Over the course of a thirty-year career, Samuel Freedman has excelled both at doing journalism and teaching it, and he passionately engages both of these endeavors in the pages of this book. As an author and journalist, Freedman has produced award-winning books, investigative series, opinion columns, and feature stories and has become a specialist in a wide variety of fields. As a teacher, he has shared his expertise and experience with hundreds of students, who have gone on to succeed in both print and broadcast media. In Letters to a Young Journalist, Freedman conducts an extended conversation with young journalists-from kids on the high school paper to graduates starting their first jobs. Whether he's talking about radio documentaries or TV news shows, Internet blogs, or backwater beats, shoeleather research or elegant prose, his goal is to explore the habits of mind that make an excellent journalist. It is no secret that journalism's mission is seriously imperiled these days, and Freedman's provocative ideas and fascinating stories offer students and journalists at all levels of experience wise guidance and professional inspiration.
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Samuel G. Freedman has been working as a journalist or teaching the craft for over thirty years. He is the author of five books, and his work has appeared in numerous magazines and newspapers. He has been a finalist for the Pulitzer Prize and for the National Book Award, and winner of the National Jewish Book Award. Freedman is a professor of journalism at Columbia University's School of Journalism and a columnist for the New York Times. He lives in New York City.From Publishers Weekly:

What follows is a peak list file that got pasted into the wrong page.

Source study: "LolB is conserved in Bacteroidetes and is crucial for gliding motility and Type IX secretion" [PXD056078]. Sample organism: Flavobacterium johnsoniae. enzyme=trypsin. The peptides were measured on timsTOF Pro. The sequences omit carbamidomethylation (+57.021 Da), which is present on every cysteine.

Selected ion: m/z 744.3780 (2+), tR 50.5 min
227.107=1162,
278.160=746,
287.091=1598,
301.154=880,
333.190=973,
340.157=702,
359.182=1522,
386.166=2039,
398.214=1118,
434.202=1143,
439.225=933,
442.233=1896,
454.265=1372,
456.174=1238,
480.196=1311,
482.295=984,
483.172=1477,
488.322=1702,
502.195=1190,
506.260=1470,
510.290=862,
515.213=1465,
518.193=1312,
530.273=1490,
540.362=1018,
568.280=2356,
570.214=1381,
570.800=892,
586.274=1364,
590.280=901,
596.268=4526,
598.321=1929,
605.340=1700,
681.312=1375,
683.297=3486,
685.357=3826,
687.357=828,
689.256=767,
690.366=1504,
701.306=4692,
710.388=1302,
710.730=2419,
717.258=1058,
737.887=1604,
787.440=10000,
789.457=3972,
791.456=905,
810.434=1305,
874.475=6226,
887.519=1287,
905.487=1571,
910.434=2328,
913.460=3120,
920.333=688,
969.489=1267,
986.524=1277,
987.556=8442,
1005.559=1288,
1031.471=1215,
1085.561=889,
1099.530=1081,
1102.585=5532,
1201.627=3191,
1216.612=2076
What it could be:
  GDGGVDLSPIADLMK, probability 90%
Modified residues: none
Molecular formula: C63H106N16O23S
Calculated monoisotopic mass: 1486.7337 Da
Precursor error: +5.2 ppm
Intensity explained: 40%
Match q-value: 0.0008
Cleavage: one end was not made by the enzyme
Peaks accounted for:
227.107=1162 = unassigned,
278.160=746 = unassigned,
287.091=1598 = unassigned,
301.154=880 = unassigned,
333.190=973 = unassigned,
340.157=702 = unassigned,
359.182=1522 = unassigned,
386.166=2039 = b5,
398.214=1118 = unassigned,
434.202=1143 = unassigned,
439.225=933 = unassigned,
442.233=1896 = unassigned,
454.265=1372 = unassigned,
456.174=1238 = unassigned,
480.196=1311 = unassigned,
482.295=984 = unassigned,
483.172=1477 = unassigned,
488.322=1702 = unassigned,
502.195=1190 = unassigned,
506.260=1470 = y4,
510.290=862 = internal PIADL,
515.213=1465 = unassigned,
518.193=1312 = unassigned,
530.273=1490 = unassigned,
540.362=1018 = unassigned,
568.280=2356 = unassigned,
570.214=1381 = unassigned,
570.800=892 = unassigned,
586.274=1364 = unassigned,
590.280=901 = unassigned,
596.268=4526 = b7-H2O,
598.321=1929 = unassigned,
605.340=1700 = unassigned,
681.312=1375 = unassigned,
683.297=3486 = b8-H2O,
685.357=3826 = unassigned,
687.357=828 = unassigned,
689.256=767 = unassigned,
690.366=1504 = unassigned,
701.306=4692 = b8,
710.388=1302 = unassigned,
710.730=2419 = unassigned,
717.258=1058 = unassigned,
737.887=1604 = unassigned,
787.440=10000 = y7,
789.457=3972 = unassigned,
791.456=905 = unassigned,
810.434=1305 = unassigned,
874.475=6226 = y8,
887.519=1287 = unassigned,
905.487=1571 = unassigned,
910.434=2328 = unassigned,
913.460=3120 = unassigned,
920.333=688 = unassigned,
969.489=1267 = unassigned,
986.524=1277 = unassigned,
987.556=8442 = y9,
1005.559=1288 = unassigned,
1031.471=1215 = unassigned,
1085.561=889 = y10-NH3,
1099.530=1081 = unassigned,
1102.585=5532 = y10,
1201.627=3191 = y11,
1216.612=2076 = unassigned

Former New York Times reporter Freedman is a professor of journalism at Columbia University's Graduate School of Journalism; you'd expect this to be a book of practical tips and advice for students of the craft. It is not. Instead, Freedman has much to say about journalistic integrity, plain language and honest legwork, castigating recent malefactors like Jayson Blair, Judith Miller, and Dan Rather, and even scolding Janet Malcolm for her famous indictment of the journalist as "confidence man, preying on people's vanity, ignorance, or loneliness, gaining their trust and betraying them without remorse." The book is partly a memoir, looking back on the author's career, partly a lament over the state of today's journalism, a bastion of "chic misanthropy" or sheeplike conformism; and partly a heads-up to youth—he despises undergraduate journalism classes, counseling wannabes to choose almost any other major in favor of practical experience on the school newspaper. Not until halfway along or so does Freedman offer specific advice. Not a journalism primer, this could be an inspirational tract alongside one. (Apr.)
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